The NHTSA is considering whether anti-locking braking systems (ABS) should become a mandatory component to new motorcycles on American roads. ABS has certainly become an increasingly prevalent optional feature on street bikes, with sportbikes just recently catching onto the trend.
Honda first released the VFR Interceptor with ABS back in 2002, and both BMW and Honda released bikes with optional ABS this year. We’ve also seen other safety features from cars finding their way into motorcycles, with integrated airbags in leather suits, and bikes offering rear-wheel traction control systems.
To us, this seems like a logical extension of existing technology into motorcycles, but for the NHTSA this is more serious issue of climbing motorcycle crashes, as both more riders take to the streets, and new riders join the motorcycling ranks.
Motorcycle deaths have doubled in 10 years from 2,116 deaths in 1997 to 5,154 deaths in 2007. Unfortunately, this isn’t just a case of more motorcyclists on the street, thus creating a similar rise in fatal crashes, but the increase in ridership has seemingly also brought worse (or greener) motorcyclists onto the road.
In the same time frame as above, the motorcye fatality rate has also doubled from its 21 deaths per million miles to now nearly 39 deaths per million miles traveled. This increase in both the number of riders, and the likelihood of a fatal crash occurring, have caused the NHTSA to further scrutinize its role in regulating how motorcycles are built and ridden.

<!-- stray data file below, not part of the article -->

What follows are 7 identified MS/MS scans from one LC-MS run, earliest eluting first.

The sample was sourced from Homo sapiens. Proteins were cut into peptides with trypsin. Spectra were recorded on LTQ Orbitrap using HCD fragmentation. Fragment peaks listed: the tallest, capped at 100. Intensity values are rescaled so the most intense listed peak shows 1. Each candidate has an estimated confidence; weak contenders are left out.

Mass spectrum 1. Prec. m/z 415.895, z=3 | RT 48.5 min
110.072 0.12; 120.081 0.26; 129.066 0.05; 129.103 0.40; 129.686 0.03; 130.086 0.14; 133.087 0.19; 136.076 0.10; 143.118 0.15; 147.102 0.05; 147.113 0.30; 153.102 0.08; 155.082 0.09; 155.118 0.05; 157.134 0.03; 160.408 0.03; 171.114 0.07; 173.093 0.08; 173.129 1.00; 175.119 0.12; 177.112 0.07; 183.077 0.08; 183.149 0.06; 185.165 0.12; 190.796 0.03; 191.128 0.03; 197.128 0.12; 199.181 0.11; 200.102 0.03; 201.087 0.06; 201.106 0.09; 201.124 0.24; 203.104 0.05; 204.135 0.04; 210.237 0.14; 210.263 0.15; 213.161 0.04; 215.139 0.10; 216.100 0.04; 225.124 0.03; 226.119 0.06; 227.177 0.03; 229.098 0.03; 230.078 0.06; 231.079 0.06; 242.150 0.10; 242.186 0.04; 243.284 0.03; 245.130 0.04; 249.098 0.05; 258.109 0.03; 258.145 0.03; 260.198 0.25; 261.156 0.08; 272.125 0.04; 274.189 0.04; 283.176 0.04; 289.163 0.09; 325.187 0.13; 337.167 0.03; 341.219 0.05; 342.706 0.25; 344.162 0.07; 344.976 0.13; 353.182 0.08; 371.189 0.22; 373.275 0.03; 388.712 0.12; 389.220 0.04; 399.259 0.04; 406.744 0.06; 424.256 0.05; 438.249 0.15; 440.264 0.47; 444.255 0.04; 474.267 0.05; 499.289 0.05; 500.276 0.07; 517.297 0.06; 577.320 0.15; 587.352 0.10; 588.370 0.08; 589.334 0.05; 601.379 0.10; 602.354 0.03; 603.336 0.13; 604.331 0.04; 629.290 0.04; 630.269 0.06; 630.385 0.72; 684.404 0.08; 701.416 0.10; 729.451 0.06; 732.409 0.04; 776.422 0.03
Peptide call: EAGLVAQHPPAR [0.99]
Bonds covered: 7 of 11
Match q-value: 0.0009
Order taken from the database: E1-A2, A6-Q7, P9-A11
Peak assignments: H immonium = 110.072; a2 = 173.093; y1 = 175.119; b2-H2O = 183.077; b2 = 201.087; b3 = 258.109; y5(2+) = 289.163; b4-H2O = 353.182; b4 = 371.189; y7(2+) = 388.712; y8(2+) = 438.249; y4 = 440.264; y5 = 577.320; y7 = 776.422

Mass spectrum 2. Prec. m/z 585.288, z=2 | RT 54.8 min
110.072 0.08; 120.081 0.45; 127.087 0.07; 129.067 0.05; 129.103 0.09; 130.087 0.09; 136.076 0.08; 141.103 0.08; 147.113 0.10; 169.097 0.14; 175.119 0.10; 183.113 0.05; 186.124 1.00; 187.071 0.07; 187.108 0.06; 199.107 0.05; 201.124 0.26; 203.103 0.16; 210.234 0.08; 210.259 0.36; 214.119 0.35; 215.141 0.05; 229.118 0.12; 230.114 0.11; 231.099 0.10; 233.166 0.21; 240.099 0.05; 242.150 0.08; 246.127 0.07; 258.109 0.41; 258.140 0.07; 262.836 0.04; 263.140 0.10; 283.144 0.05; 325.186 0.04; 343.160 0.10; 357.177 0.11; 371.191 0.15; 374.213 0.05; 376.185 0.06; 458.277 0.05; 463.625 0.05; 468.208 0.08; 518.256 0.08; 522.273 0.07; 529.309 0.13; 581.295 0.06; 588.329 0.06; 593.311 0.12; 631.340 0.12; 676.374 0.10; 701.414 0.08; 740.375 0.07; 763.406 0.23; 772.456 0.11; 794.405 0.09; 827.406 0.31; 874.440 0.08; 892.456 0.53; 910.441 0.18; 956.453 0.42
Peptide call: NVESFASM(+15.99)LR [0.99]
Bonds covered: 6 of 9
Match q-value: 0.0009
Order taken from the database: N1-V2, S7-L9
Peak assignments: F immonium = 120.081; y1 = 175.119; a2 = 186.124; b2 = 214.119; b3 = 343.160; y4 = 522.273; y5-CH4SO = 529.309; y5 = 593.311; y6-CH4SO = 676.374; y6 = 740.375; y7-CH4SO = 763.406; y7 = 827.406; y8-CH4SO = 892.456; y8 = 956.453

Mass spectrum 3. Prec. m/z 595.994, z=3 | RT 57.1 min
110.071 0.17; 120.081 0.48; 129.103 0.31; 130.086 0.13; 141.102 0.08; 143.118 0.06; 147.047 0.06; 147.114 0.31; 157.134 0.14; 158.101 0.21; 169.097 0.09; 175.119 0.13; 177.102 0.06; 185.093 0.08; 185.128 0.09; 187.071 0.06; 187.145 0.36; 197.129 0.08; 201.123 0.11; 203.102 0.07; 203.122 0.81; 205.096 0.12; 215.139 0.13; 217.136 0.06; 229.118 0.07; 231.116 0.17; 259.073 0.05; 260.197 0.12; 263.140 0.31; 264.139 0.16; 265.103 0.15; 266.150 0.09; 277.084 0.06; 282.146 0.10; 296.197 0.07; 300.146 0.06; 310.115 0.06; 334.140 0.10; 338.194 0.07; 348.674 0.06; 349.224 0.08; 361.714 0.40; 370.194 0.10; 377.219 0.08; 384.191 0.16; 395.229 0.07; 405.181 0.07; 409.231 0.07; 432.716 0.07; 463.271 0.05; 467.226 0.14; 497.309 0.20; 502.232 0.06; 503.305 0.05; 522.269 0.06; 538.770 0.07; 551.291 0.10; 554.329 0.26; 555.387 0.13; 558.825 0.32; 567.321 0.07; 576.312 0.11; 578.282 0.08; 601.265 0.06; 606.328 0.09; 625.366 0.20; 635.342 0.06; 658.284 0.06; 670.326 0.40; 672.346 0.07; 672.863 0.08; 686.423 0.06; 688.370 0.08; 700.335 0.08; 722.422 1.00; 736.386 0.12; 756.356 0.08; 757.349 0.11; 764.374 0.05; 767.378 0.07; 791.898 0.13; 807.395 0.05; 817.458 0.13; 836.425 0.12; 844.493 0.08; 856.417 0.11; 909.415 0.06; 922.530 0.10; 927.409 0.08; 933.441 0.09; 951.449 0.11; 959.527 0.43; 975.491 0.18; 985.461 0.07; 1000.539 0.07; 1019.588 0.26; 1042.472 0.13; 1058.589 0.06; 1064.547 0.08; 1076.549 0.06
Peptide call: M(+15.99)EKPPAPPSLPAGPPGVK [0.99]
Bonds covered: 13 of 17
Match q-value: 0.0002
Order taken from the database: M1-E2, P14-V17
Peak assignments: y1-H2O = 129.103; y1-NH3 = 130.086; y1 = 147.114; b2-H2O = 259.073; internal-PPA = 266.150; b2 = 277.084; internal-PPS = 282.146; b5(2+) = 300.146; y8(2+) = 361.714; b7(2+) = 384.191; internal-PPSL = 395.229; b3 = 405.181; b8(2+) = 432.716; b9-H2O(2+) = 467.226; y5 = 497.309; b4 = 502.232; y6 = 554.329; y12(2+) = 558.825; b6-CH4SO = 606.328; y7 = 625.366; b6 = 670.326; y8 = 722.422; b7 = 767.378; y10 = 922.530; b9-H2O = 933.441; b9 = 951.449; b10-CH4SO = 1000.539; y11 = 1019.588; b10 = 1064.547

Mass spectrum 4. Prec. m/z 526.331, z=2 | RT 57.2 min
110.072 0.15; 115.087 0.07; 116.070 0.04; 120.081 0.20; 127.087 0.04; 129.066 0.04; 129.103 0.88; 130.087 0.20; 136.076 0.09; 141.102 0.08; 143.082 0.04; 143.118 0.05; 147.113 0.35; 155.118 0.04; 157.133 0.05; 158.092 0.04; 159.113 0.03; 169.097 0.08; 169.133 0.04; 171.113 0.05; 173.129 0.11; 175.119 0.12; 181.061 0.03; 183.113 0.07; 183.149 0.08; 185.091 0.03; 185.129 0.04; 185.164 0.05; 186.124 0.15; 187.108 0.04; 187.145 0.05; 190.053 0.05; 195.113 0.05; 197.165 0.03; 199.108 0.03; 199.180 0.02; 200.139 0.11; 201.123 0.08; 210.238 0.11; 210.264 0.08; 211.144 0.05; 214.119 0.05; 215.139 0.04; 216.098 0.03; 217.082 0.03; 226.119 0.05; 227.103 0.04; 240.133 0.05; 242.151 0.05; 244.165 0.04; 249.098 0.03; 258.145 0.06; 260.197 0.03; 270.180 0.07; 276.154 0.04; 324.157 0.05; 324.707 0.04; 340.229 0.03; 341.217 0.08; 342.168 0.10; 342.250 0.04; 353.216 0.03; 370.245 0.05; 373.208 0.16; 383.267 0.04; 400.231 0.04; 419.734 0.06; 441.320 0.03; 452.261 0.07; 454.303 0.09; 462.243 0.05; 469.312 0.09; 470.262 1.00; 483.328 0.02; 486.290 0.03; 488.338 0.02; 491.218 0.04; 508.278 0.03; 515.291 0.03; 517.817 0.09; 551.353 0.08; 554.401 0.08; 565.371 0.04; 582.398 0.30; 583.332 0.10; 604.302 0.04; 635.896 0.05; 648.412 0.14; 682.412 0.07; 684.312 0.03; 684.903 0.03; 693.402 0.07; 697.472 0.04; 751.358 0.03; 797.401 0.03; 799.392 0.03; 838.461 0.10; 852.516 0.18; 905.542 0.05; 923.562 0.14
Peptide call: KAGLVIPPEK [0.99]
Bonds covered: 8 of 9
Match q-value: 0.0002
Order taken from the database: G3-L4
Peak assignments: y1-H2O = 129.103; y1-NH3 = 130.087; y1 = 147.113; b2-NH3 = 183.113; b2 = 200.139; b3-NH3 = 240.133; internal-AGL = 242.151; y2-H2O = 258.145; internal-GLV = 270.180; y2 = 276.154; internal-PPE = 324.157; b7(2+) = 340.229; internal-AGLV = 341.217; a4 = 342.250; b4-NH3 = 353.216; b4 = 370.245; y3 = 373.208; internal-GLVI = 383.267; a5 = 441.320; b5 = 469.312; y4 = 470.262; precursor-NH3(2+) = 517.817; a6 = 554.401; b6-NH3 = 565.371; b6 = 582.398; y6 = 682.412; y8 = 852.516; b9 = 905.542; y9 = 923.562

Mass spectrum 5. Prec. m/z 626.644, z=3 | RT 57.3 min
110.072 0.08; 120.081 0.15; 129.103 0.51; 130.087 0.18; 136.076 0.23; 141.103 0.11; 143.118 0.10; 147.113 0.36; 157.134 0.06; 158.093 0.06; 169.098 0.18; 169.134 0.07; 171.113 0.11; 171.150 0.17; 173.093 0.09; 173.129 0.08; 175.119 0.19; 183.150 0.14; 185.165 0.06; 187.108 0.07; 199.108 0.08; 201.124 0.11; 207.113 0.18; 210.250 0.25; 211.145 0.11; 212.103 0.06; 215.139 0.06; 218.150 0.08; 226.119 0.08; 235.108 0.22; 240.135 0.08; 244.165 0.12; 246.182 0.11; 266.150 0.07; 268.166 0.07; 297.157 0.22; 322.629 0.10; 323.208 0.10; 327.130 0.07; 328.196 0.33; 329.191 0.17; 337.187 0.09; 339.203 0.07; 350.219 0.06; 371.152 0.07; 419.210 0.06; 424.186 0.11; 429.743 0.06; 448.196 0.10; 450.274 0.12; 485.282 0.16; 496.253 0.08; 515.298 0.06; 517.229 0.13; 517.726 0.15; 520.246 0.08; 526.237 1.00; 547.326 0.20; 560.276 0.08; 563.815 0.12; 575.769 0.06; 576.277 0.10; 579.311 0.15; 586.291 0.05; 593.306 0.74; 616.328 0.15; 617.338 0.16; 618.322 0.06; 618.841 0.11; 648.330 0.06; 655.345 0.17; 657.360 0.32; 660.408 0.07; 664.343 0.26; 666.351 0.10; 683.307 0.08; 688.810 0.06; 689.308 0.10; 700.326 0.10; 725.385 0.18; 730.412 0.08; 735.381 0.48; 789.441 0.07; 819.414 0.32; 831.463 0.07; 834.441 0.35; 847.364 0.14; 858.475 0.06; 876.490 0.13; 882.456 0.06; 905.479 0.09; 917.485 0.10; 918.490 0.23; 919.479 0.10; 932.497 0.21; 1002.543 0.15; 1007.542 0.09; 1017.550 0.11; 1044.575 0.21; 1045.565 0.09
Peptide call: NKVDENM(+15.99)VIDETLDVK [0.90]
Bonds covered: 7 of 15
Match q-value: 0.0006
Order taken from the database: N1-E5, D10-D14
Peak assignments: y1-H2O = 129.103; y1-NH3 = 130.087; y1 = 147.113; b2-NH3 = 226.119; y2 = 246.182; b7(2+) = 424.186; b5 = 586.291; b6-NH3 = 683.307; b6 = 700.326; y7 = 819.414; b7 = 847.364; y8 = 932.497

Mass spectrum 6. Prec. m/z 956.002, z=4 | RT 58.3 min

One solution to the problem is making bikes safer for riders to operate. An insurance institute study has shown that fatal crashes are 28% less likely to occur on ABS-equipped motorcycles than other bikes. There are some problems with this statistic, but 28% is a considerable gap. Further analysis is being conducted to see why there is such a stark difference here.
Until this year only more expensive bikes had ABS, and were marketed towards older and likely more experienced riders, meaning ABS equipped bikes could simply be an unrelated issue here, with rider skill and experience still being an issue. Let’s face it, how many squids do you see riding a Honda Goldwing compared to a CBR600RR?
While ABS isn’t a replacement for properly motorcycle handling safety courses, the NHTSA is considering making the technology obligatory in new motorcycle design. We always welcome new technologies like ABS to motorcycles, but we still think making mandatory helmet and motorcycle safety course laws would likely have a deeper impact on the problem. Hopefully further analysis of this information will allow a more proper conclusion to be drawn.